Alex came home last night talking about the story they were reading in school. He talked about how it was a true story, a story about the author’s real life, a story called something like ‘a house and a big wood’. It didn’t take us too long to figure out that he was talking about Little house on the prairie by Laura Ingalls Wilder. And thus began the reminiscing .
I have an oddly emotional relationship with Little House on the Prairie. But it’s one that comes without much depth. I, as many my age, grew up with LHOTP as a TV show staring Michael Landon. But I realized that I didn’t know that it was a book. I didn’t know that it was a true story. And I hadn’t realized the meta-significance of the Laura Ingalls character on the show. When I stopped to think about the story, I can’t really remember what happened, or why the show was important to me. But I do fondly remember it being a part of my life every week.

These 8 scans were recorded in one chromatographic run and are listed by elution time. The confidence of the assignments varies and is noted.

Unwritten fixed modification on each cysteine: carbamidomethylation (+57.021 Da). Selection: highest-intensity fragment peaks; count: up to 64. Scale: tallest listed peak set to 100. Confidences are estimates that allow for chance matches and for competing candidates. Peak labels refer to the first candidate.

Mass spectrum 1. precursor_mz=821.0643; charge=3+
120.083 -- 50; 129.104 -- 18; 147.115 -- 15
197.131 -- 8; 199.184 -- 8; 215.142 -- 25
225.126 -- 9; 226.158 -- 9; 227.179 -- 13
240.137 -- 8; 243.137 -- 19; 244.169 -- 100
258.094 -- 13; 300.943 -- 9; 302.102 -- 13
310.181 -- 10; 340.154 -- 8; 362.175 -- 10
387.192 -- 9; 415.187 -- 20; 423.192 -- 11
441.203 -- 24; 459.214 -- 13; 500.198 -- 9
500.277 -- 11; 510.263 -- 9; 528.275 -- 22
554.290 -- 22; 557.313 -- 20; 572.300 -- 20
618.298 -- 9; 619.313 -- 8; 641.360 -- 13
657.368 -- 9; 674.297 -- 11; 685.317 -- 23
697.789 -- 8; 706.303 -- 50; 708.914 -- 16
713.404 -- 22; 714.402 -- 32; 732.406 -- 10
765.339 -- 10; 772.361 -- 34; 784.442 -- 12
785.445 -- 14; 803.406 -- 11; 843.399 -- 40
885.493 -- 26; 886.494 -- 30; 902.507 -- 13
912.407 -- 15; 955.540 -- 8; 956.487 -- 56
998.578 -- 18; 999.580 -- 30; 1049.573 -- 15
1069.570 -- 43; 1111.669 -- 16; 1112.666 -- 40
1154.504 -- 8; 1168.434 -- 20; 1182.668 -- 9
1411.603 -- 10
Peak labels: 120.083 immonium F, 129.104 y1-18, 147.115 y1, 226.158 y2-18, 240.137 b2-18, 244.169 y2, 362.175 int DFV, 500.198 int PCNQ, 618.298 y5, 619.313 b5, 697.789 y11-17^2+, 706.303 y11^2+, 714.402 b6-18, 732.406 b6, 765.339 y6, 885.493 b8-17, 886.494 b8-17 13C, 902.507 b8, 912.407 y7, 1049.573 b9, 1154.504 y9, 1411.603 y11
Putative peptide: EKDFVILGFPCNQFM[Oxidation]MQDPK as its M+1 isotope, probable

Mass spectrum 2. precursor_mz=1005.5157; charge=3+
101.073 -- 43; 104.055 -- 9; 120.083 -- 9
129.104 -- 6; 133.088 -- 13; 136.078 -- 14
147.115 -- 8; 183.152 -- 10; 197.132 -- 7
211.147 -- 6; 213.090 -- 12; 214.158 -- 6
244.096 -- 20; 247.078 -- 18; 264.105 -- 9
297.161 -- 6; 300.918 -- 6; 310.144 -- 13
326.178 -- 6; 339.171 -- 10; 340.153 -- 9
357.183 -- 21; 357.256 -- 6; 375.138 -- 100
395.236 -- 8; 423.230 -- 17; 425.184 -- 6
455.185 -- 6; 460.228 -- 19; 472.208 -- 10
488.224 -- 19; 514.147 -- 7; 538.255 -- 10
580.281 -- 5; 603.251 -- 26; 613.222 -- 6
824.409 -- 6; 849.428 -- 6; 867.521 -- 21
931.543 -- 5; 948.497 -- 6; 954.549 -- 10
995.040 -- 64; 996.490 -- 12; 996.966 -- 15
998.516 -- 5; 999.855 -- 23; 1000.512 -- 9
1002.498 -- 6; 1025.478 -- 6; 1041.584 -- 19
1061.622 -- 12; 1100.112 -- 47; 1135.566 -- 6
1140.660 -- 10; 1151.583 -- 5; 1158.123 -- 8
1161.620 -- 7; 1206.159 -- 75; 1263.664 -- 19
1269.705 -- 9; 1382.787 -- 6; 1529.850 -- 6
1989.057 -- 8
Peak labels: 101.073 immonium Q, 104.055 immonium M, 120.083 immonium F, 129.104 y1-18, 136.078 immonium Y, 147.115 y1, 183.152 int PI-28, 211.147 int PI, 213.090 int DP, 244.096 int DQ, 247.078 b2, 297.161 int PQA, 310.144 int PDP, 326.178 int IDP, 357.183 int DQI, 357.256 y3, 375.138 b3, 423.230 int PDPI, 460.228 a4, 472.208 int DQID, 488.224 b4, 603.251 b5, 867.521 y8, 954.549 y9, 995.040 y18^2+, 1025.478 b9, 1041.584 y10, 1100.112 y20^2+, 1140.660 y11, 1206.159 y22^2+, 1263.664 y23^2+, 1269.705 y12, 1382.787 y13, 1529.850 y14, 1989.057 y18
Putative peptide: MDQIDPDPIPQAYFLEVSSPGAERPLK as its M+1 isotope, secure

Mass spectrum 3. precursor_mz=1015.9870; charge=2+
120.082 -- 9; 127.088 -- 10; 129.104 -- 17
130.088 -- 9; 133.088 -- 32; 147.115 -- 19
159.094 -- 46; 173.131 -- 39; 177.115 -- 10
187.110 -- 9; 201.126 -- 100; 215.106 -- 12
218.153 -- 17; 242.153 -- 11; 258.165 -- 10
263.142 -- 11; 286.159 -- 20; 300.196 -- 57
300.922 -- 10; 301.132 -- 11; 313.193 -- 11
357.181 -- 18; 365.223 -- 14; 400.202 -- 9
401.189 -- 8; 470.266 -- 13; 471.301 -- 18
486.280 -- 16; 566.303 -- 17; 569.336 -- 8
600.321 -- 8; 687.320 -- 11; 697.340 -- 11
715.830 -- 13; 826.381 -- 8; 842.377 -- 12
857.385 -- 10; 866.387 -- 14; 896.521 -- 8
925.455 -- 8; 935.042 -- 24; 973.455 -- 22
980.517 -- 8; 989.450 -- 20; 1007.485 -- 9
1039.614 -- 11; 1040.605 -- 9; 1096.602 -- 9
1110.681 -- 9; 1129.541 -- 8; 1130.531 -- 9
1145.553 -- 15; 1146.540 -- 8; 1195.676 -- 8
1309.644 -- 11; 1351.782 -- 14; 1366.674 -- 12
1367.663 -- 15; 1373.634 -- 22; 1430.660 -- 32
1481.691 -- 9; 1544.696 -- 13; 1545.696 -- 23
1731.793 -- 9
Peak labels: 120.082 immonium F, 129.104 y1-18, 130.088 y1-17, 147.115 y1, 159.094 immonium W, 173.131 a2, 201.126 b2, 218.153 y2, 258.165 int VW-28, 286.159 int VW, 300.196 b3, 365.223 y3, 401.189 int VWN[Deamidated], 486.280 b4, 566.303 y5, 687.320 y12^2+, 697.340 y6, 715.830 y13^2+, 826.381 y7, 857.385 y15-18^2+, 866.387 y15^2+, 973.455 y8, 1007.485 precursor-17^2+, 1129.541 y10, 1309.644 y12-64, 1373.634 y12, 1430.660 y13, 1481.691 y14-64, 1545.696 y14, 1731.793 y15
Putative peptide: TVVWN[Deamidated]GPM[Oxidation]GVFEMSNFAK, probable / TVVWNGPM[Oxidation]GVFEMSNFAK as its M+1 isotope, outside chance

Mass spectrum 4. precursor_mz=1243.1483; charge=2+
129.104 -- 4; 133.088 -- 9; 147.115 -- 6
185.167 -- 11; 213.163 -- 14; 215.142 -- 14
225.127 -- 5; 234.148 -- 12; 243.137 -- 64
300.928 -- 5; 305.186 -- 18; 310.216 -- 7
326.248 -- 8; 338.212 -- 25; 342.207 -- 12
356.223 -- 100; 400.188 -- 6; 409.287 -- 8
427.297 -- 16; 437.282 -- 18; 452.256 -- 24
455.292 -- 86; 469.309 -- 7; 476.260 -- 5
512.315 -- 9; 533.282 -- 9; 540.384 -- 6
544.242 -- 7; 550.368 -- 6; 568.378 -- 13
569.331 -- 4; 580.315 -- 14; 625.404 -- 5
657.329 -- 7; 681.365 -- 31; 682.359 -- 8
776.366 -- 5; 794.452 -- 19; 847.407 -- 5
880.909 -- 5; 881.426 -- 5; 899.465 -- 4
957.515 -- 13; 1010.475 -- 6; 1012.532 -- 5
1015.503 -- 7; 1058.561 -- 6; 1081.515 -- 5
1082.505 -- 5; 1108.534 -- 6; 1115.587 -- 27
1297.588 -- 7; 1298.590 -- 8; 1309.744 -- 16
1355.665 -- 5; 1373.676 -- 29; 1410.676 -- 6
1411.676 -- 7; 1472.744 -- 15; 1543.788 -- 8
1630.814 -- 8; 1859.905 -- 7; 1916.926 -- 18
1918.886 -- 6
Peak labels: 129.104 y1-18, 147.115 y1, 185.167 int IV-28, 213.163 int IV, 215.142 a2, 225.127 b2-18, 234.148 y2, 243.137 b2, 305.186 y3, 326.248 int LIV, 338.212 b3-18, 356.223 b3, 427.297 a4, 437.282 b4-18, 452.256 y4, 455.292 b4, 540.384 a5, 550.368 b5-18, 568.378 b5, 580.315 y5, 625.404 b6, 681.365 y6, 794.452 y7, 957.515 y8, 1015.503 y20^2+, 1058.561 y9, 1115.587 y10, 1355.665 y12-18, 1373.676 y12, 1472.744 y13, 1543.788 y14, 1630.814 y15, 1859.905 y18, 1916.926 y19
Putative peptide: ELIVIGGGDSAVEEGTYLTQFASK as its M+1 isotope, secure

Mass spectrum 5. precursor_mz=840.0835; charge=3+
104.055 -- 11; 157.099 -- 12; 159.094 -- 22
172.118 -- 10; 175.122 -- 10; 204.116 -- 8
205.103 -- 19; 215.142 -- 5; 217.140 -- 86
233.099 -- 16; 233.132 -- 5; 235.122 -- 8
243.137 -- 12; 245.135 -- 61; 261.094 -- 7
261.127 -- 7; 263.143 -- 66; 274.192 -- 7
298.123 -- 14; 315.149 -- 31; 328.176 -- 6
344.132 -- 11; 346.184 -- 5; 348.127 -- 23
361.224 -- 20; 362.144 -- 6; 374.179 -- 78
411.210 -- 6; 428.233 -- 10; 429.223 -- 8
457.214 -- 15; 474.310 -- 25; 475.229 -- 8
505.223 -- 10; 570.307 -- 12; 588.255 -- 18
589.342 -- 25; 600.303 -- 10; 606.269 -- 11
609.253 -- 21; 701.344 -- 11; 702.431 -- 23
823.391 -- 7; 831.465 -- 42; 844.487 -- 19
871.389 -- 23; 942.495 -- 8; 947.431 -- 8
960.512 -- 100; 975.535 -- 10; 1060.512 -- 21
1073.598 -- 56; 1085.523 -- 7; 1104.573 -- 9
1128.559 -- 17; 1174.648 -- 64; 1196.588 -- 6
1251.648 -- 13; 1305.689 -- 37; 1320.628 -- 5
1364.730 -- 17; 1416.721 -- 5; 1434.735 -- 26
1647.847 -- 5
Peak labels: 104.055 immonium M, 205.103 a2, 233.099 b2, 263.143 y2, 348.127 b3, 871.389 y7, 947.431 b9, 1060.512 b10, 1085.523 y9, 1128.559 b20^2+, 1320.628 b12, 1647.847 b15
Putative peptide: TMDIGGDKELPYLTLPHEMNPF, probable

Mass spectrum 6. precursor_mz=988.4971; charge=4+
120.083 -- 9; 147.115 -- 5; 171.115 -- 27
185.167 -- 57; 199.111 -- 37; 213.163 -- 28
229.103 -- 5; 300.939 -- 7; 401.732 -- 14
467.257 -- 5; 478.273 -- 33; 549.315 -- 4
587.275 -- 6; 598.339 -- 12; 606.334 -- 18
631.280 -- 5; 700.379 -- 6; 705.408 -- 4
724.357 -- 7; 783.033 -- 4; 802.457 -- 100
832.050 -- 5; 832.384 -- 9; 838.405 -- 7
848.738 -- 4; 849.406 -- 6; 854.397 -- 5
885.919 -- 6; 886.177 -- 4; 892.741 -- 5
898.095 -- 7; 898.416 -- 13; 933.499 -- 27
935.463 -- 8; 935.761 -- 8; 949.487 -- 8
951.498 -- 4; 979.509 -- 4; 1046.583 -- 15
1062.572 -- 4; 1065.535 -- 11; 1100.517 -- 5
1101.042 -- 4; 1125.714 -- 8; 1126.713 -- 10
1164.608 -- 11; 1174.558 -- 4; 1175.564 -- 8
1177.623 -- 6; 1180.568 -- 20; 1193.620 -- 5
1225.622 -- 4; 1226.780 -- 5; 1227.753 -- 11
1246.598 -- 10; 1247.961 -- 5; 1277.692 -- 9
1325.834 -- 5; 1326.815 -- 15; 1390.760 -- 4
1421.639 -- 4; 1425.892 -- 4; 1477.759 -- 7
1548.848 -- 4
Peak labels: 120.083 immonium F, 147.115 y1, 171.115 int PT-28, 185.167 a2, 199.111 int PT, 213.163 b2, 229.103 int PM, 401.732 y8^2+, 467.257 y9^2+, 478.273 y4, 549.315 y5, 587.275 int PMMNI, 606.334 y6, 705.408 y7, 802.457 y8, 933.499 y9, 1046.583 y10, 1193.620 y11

And see, that’s where the conversation got interesting. LHOTP was the show that was on CBC Sunday evening every night before the Disney movie. We would watch LHOTP and then carry right on in to the weekly Disney movie. When I mentioned this to Faye she immediately agreed: “Oh ya, we always watched the Sunday night Disney movie…but only half of it!”. And we both smiled. Because that’s how it was then. Every week, Disney had a 1 hour spot on CBC. Disney movies were more like a serial than feature films. Every movie was 84 minutes long so that it could be neatly divided into two 42 minute ‘episodes’ (or 1 hour segments in TV land).
It was at that point that I realized that there is so much of that formative period of my life that my children will never experience. We watched LHOTP as much because it was on before the movie as because it was something we wanted to watch. We learned anticipation every week when the announcer came on to tease us into next week. When live TV can be paused, almost every show is on-demand and TV is watched on 3.5” screens as much as it is with family, the rituals that were a big part of my childhood are officially gone. So until next time, when maybe, just maybe we’ll find out what my kids will think back to in 30 years time.